Art of Antarctica in the Time of Climate Change
British literature has been a key cultural resource in the West for understanding the sublime in relation to nature and the Polar Regions. These texts will serve as the initial frame for investigating how women artists, in new and imaginative ways, often draw from and rethink those traditions to represent the effects of climate change in their art and writing.
Suggested Homework: Reading a short story by Ursula Le Guin, titled “Sur.” Attached reading below.
This is class one in a three-part The New Aesthetics of Climate Change class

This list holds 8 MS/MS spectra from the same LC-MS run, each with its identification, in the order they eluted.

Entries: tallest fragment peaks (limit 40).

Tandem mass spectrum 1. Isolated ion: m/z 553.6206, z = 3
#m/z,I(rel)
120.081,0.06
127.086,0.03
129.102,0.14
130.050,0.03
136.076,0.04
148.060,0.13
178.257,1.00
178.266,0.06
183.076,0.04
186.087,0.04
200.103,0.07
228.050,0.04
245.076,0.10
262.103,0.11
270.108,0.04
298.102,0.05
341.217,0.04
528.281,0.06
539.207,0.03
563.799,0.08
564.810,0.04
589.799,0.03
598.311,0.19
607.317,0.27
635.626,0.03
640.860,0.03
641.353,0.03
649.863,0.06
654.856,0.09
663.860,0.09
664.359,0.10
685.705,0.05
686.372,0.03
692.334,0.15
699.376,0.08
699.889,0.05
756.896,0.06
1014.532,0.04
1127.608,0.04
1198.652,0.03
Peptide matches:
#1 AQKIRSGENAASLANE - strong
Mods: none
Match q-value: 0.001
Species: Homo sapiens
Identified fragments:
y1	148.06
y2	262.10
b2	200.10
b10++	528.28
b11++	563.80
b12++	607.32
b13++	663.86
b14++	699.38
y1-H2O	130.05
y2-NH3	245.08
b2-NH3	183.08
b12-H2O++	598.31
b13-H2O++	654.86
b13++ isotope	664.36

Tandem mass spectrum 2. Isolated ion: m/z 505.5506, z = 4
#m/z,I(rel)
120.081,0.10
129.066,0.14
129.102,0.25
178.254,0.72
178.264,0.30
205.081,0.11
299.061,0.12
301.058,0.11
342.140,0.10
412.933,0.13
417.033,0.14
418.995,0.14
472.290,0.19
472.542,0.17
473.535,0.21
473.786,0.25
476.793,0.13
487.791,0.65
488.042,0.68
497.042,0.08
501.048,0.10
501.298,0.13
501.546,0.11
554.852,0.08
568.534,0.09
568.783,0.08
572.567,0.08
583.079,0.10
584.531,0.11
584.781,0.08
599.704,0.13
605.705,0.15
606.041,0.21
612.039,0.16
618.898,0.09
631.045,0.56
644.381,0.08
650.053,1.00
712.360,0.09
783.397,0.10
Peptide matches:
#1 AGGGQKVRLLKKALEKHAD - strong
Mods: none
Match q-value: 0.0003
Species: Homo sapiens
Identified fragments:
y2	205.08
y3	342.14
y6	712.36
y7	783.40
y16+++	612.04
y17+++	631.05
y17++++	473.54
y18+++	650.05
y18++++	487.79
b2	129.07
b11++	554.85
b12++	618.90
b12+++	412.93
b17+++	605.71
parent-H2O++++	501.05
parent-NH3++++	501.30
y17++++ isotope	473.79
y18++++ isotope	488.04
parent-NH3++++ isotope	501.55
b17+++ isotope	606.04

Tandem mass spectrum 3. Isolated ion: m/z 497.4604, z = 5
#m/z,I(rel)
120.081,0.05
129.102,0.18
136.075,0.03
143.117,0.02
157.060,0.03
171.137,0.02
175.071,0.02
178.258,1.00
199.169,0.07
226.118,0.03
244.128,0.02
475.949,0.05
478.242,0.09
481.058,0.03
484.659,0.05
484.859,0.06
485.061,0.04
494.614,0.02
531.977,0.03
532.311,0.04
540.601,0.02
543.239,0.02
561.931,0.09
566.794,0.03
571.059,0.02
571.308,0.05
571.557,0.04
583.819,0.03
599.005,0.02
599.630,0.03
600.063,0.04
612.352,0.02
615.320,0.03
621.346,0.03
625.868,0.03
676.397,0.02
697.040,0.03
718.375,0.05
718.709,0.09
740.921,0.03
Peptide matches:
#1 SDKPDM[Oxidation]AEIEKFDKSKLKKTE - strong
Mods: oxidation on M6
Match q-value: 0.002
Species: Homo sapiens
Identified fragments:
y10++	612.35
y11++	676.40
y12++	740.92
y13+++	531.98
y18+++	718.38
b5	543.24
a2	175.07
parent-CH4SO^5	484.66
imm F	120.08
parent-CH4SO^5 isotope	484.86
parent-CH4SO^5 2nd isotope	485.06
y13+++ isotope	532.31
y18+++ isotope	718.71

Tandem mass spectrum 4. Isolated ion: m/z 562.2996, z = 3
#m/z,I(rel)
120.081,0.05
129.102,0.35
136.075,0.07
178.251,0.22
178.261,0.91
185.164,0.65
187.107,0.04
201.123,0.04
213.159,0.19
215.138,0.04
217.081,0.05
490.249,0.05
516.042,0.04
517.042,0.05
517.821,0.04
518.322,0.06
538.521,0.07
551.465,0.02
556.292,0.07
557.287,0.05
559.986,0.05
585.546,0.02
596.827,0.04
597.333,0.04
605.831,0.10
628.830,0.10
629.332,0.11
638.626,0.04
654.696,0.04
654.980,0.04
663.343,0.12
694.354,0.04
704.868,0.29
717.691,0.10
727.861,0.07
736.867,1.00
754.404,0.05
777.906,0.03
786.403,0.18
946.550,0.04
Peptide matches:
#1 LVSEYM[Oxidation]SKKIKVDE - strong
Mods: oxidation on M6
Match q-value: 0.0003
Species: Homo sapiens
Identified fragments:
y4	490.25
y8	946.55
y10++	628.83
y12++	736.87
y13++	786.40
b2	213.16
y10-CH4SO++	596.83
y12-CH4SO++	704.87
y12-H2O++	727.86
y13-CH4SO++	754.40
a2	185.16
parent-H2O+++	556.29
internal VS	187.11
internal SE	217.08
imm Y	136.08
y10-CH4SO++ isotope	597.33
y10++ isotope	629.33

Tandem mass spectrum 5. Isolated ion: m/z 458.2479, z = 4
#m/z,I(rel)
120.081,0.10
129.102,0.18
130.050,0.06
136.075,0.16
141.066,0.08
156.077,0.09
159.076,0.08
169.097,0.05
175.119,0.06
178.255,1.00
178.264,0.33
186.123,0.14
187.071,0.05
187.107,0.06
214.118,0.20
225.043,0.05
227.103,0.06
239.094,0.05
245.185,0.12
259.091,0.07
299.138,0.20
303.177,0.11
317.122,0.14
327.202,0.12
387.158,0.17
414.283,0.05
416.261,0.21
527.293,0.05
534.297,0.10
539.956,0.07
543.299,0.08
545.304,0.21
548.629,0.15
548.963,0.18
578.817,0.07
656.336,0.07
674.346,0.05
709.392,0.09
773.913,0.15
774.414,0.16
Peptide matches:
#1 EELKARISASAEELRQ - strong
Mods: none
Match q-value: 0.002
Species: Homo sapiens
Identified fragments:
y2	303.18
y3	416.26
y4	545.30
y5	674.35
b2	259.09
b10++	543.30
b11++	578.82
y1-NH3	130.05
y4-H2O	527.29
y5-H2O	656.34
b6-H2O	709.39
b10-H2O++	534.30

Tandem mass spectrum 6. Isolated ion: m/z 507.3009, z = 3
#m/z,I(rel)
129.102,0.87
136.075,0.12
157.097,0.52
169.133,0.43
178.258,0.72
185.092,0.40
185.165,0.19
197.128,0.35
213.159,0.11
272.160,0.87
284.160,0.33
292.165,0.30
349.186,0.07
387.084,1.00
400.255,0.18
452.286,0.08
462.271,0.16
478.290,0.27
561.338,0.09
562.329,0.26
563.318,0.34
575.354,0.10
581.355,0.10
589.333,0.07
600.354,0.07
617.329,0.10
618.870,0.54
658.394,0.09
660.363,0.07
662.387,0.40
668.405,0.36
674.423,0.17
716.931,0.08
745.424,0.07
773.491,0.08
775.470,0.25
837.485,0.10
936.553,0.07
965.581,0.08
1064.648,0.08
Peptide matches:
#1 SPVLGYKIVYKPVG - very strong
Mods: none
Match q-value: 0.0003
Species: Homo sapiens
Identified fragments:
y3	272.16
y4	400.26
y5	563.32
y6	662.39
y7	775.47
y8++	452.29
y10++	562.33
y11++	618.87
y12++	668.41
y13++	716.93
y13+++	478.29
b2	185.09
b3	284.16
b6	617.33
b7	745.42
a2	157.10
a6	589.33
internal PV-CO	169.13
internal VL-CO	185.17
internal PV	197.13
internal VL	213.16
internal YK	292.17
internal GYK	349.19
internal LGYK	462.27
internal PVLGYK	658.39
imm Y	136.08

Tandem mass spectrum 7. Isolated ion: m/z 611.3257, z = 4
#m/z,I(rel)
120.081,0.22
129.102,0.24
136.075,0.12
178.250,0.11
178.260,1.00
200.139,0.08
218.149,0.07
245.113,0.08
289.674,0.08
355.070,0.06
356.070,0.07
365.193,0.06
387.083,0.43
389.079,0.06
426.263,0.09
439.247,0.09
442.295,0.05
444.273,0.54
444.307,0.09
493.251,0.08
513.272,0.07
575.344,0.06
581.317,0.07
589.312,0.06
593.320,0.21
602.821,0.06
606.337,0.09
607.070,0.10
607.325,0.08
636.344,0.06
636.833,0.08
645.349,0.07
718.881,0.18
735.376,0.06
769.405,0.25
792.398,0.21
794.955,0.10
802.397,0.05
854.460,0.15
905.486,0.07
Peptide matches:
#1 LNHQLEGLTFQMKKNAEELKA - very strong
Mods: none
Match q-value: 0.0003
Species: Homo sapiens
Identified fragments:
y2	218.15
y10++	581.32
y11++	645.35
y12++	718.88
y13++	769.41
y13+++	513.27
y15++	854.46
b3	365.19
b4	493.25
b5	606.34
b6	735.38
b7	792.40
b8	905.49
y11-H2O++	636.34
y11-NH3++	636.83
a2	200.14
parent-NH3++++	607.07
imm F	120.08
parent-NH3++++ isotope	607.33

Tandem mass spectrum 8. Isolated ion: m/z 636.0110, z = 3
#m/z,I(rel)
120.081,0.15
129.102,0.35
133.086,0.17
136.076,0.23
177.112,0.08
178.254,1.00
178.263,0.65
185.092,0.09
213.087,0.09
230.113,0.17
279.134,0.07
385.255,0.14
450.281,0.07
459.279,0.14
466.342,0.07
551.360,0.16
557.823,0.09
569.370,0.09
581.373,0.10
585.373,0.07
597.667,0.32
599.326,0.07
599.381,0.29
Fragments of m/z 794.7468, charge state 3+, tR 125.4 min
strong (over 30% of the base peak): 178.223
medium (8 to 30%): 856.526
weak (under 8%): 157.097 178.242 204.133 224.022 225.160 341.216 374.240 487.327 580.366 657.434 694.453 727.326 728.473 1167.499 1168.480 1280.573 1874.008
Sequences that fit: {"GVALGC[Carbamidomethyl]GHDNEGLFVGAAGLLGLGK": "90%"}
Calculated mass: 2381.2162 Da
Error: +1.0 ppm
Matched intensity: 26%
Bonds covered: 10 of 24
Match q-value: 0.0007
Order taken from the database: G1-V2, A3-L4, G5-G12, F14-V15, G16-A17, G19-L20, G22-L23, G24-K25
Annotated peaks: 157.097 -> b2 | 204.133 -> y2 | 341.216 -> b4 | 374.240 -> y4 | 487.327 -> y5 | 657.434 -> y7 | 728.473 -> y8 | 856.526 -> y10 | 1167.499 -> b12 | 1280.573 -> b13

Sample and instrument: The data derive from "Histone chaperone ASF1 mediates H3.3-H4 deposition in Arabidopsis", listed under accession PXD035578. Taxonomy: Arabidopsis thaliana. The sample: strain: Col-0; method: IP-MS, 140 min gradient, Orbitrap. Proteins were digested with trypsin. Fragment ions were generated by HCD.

In each of the three talks in this series, writer and scholar Lisa E. Bloom brings art into conversation with the climate crisis. Connecting research from her forthcoming book Critical Polar Aesthetics: Art and the Climate Crisis in the Arctic and Antarctic with the strategies of science fiction, speculative fiction, epic, comedy and tragedy, this class considers how aesthetics and the imagination can be used to orient us toward a more just and resilient world. Over three weeks, Bloom will bring together issues too often kept separate from conversations about science and climate change - gender, sexuality, race, postcolonial relations, and even art history - and presents a compelling narrative about the interdependency of the human and the non-human, the resilience and resistance of indigenous communities, and the pervasiveness of resurgent nationalisms and globalizing capitalism.